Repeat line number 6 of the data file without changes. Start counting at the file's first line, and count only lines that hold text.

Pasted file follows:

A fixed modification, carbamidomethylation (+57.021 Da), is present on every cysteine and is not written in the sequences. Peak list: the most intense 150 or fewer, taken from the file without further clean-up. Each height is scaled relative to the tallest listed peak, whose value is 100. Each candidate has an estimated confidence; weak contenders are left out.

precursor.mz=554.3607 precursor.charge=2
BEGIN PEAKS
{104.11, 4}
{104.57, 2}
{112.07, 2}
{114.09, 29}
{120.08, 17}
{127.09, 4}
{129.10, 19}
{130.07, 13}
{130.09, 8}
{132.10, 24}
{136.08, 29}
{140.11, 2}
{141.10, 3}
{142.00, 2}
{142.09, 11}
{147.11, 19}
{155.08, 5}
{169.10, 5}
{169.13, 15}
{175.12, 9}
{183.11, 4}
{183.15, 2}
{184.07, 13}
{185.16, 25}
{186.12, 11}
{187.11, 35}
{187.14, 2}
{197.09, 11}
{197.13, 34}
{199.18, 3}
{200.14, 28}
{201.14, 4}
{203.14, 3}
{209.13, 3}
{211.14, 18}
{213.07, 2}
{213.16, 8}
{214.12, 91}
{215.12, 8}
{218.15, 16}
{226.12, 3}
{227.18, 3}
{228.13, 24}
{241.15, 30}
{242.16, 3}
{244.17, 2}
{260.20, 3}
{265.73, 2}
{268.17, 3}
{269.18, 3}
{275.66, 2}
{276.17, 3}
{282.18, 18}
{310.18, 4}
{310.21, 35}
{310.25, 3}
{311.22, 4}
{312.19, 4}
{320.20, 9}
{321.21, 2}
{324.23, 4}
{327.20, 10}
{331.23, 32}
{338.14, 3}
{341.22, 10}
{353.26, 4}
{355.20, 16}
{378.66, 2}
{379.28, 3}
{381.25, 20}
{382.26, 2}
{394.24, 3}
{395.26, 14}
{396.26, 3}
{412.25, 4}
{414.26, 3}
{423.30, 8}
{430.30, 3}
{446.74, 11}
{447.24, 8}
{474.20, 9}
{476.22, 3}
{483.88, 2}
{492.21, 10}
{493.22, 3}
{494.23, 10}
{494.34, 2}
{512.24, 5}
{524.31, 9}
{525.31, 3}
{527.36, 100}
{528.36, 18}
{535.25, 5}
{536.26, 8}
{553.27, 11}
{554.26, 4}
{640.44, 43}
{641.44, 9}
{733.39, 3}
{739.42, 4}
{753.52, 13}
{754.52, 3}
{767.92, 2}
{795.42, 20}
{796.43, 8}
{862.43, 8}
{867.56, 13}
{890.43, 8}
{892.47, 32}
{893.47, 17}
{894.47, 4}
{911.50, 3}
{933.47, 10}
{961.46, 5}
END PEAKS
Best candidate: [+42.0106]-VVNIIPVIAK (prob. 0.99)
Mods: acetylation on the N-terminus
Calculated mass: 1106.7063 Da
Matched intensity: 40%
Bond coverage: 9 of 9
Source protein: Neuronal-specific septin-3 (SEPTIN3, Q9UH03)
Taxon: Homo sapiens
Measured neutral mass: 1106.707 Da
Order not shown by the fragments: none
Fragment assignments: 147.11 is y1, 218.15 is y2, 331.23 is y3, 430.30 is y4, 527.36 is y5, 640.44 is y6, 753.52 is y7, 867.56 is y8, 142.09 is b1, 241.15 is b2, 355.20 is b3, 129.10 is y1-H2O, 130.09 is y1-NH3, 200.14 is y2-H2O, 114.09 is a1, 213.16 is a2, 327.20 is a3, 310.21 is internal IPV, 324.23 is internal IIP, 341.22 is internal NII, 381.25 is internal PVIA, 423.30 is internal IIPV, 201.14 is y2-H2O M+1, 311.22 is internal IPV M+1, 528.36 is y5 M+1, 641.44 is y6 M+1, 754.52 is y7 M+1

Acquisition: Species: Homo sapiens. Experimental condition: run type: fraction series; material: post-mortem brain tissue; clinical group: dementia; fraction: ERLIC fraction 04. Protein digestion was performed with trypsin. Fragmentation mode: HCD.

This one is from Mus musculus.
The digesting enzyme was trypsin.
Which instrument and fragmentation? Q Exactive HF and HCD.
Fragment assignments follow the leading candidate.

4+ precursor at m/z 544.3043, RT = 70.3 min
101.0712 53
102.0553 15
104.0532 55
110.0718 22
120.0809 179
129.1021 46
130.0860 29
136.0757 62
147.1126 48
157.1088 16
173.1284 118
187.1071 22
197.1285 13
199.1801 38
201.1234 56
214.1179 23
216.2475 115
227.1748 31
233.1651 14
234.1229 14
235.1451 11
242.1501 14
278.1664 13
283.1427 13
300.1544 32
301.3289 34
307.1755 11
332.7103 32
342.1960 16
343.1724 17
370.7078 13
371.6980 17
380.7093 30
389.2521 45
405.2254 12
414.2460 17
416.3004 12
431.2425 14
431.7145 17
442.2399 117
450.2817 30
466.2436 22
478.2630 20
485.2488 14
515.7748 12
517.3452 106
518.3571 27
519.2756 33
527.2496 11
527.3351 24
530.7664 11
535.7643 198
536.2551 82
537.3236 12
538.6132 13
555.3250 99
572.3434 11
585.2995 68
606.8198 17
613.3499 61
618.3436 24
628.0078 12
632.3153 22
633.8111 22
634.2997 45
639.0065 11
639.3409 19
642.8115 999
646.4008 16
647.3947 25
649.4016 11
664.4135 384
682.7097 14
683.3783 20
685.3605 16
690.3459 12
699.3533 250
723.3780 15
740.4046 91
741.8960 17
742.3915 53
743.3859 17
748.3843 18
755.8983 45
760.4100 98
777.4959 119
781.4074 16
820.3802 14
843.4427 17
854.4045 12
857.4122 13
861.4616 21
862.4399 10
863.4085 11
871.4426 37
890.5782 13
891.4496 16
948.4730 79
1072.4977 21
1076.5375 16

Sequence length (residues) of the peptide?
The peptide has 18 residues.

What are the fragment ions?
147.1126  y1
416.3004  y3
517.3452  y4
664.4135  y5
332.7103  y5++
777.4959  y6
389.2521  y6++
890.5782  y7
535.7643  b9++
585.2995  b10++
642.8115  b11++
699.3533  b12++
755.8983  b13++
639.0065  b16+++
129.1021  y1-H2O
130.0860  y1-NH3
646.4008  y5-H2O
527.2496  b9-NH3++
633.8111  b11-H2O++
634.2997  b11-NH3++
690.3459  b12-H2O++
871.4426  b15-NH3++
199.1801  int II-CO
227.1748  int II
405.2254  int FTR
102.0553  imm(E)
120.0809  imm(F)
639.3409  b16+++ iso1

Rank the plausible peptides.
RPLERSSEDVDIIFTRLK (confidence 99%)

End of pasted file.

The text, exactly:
{112.07, 2}